TELECOM Digest OnLine - Sorted: 50 Year Unisys Employee Retires

50 Year Unisys Employee Retires
27 Jun 2005 13:44:41 -0700

The Philadelphia Inquirer did a feature article on a man, age 68, who
was retiring from Unisys after 50 years of service. (He started with
Unisys precedessor Burroughs).

It's extremely rare today for someone to work 50 years for the same
corporation. In 1986 Unisys had 123,000 employees, now it has 36,400.
Only 15% of Americans 65 and over are still working and the average
person retiring today has been with his employer 10 years, not 50.

The man, Bill Brown, started out with Burroughs in 1955 as an errand
boy in Detroit. He went to college at night then designed adding
machine parts -- it took two weeks for two men to design the curves
for a cam, then computers cut the time to 18 hours.

After Burroughs and Univac merged he moved to Blue Bell PA. He said
the first 35 years were a lot of fun, but the last 15 were tougher
with the changes.

In the future, more workers will have to retire later because they
won't be able to afford to stop.

(for full article see "50 years at one firm").

Before divesture there were a great many long-time employees in the
Bell System. Probably quite a few 50 year ones who perhaps started
while in high school and stayed with the company their whole working
life, or kept working past 65.

Now seniority means nothing. I heard Verizon laid off a group of long
time employees without regard to seniority-- they just shut down a
particular sub-unit and fired everyone in it; many had started when it
was still Bell Telephone. Likewise AT&T let many long time employees

I know some consultants who have made a very great deal of money being
hired to clean up the mess companies made after doing the above. They
think their only eliminating 'fat' by these mass layoffs, but they're
actually getting rid of critically needed muscle. It hits the news
when sales drop dramatically and consumer groups file lawsuits over
horrendus service.

How stupid are the managers who come up with and authorize these
actions? All they do is lose business; they don't save any money at
all. Were the managers so damn cynical they thought the whole
workforce was playing computer games or looking at porn all day long?

Unlike government, generally the idiotic miskakes of the private
sector -- that ruin people's lives by mass firings -- aren't widely
reported in the media. The stock market seems to applaud such moves.

[TELECOM Digest Editor's Note: One important reason companies do not
keep around 40-50 year employees any longer is because that employee's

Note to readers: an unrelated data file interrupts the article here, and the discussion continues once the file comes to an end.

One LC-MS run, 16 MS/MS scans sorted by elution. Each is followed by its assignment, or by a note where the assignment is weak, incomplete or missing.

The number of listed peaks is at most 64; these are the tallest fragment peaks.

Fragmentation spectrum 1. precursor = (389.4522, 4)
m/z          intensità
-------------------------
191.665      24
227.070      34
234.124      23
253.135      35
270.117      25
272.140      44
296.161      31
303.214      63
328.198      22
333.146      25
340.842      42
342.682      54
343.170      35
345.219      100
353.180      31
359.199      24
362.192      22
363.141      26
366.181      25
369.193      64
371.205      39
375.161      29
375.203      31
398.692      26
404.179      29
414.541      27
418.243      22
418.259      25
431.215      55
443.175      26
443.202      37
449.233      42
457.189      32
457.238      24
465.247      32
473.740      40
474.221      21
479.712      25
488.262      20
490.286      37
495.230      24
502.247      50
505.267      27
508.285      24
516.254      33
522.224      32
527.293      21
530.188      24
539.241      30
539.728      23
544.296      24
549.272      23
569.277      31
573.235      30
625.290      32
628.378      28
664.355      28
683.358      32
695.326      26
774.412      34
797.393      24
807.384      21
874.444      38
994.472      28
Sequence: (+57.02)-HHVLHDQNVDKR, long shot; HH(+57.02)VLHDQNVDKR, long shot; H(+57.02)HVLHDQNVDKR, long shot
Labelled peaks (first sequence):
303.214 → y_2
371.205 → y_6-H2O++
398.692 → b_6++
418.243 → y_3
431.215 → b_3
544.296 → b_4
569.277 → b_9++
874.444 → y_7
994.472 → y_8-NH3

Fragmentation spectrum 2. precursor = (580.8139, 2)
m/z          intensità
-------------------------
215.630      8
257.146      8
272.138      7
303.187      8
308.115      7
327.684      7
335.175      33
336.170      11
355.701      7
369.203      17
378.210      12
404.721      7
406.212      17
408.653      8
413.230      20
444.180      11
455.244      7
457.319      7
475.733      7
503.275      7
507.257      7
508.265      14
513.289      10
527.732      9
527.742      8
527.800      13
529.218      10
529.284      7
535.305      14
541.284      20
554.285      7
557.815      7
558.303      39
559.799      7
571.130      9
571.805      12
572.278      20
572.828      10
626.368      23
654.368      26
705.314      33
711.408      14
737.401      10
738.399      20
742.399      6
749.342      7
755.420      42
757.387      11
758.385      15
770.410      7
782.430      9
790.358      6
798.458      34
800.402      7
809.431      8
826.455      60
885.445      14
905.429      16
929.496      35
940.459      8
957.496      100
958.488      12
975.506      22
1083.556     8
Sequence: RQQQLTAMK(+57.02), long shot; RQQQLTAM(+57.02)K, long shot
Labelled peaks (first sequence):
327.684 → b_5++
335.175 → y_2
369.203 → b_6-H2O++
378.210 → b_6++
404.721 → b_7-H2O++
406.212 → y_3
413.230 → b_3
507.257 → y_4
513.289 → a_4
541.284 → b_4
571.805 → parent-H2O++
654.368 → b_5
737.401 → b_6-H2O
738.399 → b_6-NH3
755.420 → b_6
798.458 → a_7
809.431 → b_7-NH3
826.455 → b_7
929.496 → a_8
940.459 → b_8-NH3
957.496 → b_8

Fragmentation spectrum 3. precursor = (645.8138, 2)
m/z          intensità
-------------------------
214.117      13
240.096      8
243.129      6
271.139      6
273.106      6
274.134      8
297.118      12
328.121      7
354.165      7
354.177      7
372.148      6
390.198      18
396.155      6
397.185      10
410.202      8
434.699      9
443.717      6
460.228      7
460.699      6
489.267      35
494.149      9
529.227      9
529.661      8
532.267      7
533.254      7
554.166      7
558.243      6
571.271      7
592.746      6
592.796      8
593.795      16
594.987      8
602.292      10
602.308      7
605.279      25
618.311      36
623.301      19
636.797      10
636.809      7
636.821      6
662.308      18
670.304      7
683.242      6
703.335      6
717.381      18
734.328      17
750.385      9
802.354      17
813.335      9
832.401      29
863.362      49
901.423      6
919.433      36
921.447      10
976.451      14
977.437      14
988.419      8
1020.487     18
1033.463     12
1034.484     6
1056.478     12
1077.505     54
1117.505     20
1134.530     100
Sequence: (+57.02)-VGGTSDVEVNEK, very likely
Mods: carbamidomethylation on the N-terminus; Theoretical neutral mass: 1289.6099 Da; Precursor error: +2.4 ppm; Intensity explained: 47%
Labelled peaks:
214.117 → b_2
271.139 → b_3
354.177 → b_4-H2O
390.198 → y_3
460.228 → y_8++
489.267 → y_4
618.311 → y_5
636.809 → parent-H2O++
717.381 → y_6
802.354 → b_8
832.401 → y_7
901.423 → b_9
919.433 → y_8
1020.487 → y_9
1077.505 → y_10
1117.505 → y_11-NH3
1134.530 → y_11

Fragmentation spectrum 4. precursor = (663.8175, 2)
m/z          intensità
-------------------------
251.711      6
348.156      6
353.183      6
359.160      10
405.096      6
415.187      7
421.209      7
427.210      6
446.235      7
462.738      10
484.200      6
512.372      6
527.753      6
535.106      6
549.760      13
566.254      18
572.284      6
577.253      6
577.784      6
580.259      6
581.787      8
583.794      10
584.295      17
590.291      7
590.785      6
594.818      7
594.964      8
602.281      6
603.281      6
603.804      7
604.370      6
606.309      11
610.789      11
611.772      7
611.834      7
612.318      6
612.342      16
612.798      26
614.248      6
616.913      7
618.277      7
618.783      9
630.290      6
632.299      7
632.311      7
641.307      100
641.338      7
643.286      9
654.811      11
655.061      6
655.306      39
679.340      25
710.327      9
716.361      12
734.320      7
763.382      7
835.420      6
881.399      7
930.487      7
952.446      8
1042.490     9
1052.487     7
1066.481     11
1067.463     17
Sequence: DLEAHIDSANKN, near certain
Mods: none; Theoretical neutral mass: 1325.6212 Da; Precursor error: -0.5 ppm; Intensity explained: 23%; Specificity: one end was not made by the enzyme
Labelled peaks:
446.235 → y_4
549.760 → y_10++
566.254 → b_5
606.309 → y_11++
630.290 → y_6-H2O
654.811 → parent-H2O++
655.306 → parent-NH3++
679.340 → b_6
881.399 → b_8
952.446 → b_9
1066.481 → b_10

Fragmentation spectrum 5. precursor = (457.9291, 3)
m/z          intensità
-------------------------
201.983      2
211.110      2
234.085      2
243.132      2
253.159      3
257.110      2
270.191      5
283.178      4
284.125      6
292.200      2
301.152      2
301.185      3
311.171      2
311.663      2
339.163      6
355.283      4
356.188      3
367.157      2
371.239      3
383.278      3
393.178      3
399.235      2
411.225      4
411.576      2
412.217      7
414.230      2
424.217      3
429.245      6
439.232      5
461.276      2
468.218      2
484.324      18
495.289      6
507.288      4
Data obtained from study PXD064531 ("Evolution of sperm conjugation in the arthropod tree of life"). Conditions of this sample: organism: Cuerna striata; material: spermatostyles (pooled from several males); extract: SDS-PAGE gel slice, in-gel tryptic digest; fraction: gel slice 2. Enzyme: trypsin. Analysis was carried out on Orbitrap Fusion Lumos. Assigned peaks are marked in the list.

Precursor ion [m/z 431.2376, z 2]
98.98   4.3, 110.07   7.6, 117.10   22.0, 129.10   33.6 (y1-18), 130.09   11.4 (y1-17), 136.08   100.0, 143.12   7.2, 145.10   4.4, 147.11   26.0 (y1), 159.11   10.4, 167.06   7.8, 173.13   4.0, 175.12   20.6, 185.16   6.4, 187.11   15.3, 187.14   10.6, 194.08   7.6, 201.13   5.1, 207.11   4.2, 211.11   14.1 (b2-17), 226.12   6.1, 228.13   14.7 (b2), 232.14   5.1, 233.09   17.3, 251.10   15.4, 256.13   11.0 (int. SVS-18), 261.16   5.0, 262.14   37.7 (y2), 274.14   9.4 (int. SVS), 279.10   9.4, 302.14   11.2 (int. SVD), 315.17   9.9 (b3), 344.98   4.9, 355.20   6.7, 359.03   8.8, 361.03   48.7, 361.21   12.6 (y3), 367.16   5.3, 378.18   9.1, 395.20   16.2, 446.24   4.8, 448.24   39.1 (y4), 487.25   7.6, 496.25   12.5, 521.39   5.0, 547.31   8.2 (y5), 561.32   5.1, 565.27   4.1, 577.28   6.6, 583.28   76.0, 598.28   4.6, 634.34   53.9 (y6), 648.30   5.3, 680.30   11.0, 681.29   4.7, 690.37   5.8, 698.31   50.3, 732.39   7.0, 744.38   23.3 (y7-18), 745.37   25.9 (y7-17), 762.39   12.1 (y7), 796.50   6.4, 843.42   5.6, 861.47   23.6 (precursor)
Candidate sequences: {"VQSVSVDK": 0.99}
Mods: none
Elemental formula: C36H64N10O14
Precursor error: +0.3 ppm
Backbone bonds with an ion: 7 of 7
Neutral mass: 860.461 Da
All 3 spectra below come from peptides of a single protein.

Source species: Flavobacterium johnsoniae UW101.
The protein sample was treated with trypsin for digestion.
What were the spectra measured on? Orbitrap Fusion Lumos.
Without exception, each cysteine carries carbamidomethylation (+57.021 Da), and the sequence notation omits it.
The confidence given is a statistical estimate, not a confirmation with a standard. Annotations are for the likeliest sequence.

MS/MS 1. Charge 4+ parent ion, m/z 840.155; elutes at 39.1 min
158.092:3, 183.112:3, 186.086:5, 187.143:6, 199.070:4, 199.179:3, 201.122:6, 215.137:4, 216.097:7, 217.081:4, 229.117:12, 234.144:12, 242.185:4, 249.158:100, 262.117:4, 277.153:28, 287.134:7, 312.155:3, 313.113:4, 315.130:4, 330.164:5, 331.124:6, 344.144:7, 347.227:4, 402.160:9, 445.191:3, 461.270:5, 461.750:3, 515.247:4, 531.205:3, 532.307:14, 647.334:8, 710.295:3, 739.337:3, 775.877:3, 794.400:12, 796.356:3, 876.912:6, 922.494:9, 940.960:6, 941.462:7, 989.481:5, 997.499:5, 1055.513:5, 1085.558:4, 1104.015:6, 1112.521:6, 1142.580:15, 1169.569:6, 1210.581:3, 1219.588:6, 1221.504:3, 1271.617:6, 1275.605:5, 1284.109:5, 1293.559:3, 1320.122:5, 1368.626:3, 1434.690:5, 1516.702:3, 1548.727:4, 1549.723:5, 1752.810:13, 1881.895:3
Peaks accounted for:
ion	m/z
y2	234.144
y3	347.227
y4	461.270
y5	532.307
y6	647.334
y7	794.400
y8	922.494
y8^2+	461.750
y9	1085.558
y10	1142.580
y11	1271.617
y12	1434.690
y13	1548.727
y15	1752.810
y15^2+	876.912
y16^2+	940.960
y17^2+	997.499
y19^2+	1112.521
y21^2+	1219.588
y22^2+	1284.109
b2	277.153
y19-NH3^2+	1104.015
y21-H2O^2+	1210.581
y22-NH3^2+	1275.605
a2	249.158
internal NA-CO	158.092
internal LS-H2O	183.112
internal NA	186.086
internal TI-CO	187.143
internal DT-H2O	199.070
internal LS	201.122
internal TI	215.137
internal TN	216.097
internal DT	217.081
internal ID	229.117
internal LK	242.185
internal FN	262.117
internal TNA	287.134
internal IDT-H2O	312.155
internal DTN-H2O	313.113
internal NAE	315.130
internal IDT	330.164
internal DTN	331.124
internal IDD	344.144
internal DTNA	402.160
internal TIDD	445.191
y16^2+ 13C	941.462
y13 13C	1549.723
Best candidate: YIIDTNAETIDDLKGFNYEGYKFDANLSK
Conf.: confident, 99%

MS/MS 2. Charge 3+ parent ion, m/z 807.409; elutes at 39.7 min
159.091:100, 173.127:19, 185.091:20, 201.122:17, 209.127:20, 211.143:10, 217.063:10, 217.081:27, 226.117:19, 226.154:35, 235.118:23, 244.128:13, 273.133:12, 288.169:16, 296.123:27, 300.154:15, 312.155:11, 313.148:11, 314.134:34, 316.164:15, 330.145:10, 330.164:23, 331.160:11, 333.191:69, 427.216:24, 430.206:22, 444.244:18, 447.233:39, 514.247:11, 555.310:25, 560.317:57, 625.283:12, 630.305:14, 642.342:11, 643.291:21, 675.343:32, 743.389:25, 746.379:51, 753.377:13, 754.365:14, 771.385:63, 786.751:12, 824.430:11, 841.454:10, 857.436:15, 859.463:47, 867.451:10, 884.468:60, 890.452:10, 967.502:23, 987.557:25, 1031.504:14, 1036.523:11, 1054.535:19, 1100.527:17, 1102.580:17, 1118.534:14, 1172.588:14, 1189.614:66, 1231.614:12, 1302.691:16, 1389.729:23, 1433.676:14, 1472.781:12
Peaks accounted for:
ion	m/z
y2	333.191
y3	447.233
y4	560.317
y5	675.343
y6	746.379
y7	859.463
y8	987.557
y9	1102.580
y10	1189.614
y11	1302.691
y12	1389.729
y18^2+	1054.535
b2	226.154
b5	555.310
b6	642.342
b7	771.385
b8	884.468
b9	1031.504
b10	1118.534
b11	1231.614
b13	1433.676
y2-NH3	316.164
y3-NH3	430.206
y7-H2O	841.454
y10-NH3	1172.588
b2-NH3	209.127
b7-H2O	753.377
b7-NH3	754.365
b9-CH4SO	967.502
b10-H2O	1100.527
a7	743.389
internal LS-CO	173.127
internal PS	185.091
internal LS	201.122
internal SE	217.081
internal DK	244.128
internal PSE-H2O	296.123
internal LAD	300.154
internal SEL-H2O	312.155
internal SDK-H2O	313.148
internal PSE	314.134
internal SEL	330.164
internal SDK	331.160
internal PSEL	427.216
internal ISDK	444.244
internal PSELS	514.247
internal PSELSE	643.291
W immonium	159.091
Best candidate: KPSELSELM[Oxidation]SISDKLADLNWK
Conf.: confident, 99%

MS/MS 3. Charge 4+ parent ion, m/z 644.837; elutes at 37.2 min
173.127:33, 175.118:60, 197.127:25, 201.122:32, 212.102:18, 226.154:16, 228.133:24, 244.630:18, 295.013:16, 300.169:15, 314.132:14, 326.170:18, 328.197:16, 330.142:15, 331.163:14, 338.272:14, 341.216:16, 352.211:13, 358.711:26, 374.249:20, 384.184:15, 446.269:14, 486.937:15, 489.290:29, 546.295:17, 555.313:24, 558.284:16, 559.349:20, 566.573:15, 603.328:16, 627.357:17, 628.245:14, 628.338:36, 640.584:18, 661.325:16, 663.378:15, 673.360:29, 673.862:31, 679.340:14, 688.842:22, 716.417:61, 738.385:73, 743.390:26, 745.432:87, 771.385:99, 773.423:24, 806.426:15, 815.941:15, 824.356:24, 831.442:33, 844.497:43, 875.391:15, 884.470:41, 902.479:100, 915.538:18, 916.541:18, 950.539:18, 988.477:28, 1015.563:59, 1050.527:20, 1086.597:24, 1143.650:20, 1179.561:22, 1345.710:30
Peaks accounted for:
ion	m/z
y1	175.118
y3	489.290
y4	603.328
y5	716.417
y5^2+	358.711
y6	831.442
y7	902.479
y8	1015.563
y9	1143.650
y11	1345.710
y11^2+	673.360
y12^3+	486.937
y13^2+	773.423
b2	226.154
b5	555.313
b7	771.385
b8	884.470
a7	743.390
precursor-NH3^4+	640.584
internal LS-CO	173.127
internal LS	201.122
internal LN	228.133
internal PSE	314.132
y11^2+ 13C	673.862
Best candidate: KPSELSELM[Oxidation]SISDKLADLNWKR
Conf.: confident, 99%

benefits package is usually so extravagant. For example, I recall one
fellow who had worked for Standard Oil more than twenty years back in
the 1960's, when I was there. Working there that long, he was
entitled to five weeks paid vacation every year, and first choice of
the available times for vacation. He _always_ managed to parlay that
five week vacation into _six_ weeks by scheduling his vacation times
around weeks which had holidays in them, which entitled him to an
extra vacacation day. For example, vacation during the week which
contained Memorial Day, also the week which contained Independence Day
and Labor Day got him _three extra days_ right there. So he would then
take those three extra days vacation and either use them for the
Monday <-> Wednesday of Thanksgiving Week when the entire office got
two days (Thursday and Friday) off anyway. Or, depending on how the
calendar worked out that year, maybe he would take those three days
during Christmas/New Years week.

Needless to say, Standard Oil got quite annoyed at having to legally
pay him for not being there for large gaps of time. Eventually, they
had a whole bunch of people in that situation and of course, if you
can find an excuse for letting the person go, then you also have to
pay them for the _company's share_ of their 401-K plan or whatever,
_plus_ their severance pay, _plus_ their pension, etc. And there is
absolutely no reason a good supervisor cannot find an excuse -- _any_
lawful excuse will do, to can you if they wish to do so. That is one
reason most companies do not like to have employees around that long;
to their way of thinking, the person has gotten just to expensive for

And ditto with the telephone company over the years. I recall a
complaint I heard from a couple of very old, long term 'inside plant'
technicians who got laid off by Illinois Bell just a week or two prior
to some milestone for them (such as maybe reaching the point they were
entitled to that very coveted fifth week of vacation each year). This
was right around the time Wabash was cutting over to ESS, in 1974 or
thereabouts. They both said Bell was extremely secretive about the new
system. Although they both, by virtue of their longevity, had the run
of the whole inside plant, the frames, etc, Bell kept the area where
the computers for ESS were located totally 'off limits' with locked
doors, to most of the older guys. "The only guys allowed to go in that
area were the real young smart-alecks who knew something about
computers. Those of us who knew nothing about computers were _not_
allowed to go in that area at all." PAT]

Post Followup Article Use your browser's quoting feature to quote article into reply
Go to Next message: Patrick Townson: "G3 for Dialup Users"
Go to Previous message: Lisa Minter: "Ex-Enron Internet Chief Describes Losing Power"
Next in thread: Steven Lichter: "Re: 50 Year Unisys Employee Retires"
May be reply: Steven Lichter: "Re: 50 Year Unisys Employee Retires"
May be reply: "Re: 50 Year Unisys Employee Retires"
May be reply: Tony P.: "Re: 50 Year Unisys Employee Retires"
May be reply: Tony P.: "Re: 50 Year Unisys Employee Retires"
TELECOM Digest: Home Page